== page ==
Local post offices gear up to complete Christmas 2004 mail, package deliveries
|Patrons fill the Price post office on Monday, the busiest mailing day of the year, to send final holiday packages.|
Procrastinating Carbon County residents cannot put off sending out of state Christmas packages any longer.
The United States Postal Service reports that today, Dec. 21, is the final day priority mail can be assured delivery to out of Utah recipients before Christmas.
Express out of country packages should have been sent yesterday.
According to the USPS, Monday was the busiest mailing day of the year, with many families sending off final Christmas shipments for the 2004 holiday.
Meanwhile, Thursday is projected to be the heaviest mail delivery day of 2004.
Nationwide, an estimated 280 million postmarked cards and letters were handled by the USPS on Monday.
Locally, about two to three times the regular amount of mail was handled by the Price, Helper and Wellington post offices, according to USPS.
When shipping packages, USPS recommends that local residents consider the following addressing and packaging tips:
Write, type or print complete address and return address.
If the zip is unknown, Carbon County residents should never guess.
Zip codes may be looked up online at www.usps.com with the zip code locater.
When flying, do not transport wrapped gifts in carry on luggage.
Instead, mail the gifts in advance of boarding the plane.
Use a sturdy box to protect contents and cushion the contents.
Be careful using previously mailed boxes.
Old addresses and barcodes cause confusion and should be marked through completely.
Remove batteries from toys. Wrap and place separately.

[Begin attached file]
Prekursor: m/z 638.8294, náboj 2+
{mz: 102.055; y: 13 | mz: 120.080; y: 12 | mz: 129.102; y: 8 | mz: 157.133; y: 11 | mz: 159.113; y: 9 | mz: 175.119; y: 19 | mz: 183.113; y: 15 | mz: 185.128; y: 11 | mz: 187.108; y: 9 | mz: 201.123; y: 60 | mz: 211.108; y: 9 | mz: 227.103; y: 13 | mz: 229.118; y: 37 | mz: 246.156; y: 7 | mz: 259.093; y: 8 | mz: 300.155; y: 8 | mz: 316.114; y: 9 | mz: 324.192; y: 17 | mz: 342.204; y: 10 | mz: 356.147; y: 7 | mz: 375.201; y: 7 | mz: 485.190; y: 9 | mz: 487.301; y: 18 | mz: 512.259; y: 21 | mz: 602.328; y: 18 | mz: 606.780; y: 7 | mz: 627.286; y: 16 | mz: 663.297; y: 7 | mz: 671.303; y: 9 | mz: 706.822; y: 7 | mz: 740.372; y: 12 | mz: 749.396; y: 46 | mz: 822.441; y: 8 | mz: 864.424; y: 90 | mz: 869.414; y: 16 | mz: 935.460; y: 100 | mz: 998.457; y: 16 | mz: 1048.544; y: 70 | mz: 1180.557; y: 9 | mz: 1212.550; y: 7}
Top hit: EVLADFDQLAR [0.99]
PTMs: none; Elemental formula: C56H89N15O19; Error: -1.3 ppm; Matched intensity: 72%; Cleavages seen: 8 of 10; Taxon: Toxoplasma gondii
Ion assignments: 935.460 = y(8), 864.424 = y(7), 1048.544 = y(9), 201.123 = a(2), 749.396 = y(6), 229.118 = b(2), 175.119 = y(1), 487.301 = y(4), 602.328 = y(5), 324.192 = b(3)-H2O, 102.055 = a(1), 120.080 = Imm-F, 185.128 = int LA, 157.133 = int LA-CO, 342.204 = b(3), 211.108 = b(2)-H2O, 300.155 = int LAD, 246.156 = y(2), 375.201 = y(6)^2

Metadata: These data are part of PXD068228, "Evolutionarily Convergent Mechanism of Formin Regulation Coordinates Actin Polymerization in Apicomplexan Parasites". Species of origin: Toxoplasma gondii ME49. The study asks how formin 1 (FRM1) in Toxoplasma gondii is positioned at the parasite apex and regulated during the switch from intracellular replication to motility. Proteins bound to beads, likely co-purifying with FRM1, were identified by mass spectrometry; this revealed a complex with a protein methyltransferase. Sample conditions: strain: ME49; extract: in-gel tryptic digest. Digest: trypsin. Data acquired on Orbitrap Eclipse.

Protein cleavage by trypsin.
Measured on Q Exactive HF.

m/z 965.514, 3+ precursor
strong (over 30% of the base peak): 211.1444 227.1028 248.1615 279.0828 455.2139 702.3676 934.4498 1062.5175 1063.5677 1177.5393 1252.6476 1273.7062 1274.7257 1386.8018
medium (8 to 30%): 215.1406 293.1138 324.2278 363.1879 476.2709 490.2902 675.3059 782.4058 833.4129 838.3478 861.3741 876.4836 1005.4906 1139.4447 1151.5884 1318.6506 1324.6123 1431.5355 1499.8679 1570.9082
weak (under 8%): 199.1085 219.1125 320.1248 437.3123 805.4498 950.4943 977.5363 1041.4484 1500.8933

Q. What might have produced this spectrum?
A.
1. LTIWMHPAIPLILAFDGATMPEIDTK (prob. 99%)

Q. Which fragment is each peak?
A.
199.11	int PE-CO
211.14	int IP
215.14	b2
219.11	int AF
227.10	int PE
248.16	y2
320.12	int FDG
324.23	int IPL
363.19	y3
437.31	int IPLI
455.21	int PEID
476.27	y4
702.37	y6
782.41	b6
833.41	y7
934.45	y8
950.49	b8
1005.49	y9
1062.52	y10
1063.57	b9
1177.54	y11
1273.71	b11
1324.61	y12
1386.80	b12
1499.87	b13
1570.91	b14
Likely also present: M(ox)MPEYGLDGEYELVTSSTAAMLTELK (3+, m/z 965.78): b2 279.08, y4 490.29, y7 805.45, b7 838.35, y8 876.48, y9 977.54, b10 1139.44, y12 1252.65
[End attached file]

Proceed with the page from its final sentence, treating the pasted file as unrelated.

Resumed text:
When packaging powders, make sure they are in padded, sift-proof envelopes.
If mailing framed pictures, disassemble and wrap the frame and glass separately.
Enclose a card listing the contents along with the sender and recipient's address.
In addition to the USPC, there are several alternative shipping options, including FedEx, UPS and DHL.
However, only the United States Postal Service has the legal authority to deliver first and third class mail, as authorized by Title 39 of the U.S. Code.
"It is generally unlawful under the Private Express Statutes for any person other than the postal service in any manner to send or carry a letter on a post route or in any manner to cause or assist such activity. Violation may result in injunction, fine or imprisonment or both and payment of postage lost as a result of the illegal activity," states Title 39 of the U.S. Code.
The exclusivity of the USPS' rights to deliver first and third class mail has been questioned by many postal reform organizations, especially amidst discussion that postal rates will increase in 2005.
But, according to the Postal Rate Commission, no such request has yet been submitted by the Postal Service.
"The Postal Rate Commission (PRC) recognizes the growing speculation regarding the likelihood of a postal rate increase," stated a recent press release by the commission. "In addressing these concerns it is important to know that the Postal Rate Commission does not initiate postal rate increases."
The process for implementing a postage rate increase formally begins when the USPS Board of Governors submits a request to the Postal Rate Commission detailing the proposed changes in rates along with the rationale needed to support such an increase, the commission indicated.
The commission pointed out that it is presently anticipated that the Postal Service may propose a postage rate increase sometime in 2005. But, once the request for a rate increase is received, the PRC said it evaluates the request and holds hearings as needed. As part of its official review, the commission indicates that it will welcome public comments during the course of the rate case proceeding.
"Postal rate proceedings typically require nearly ten-months to conclude," commented the commission. "Upon completion of its consideration, the Postal Rate Commission will recommend a rate structure to the Postal Service Board of Governors for adoption and implementation."
The Alliance of Nonprofit Mailers, a national coalition of nonprofit organizations that use the mails to raise funds, solicit members and disseminate information, asserts that the increases could be 15 percent or more of the current postal rate.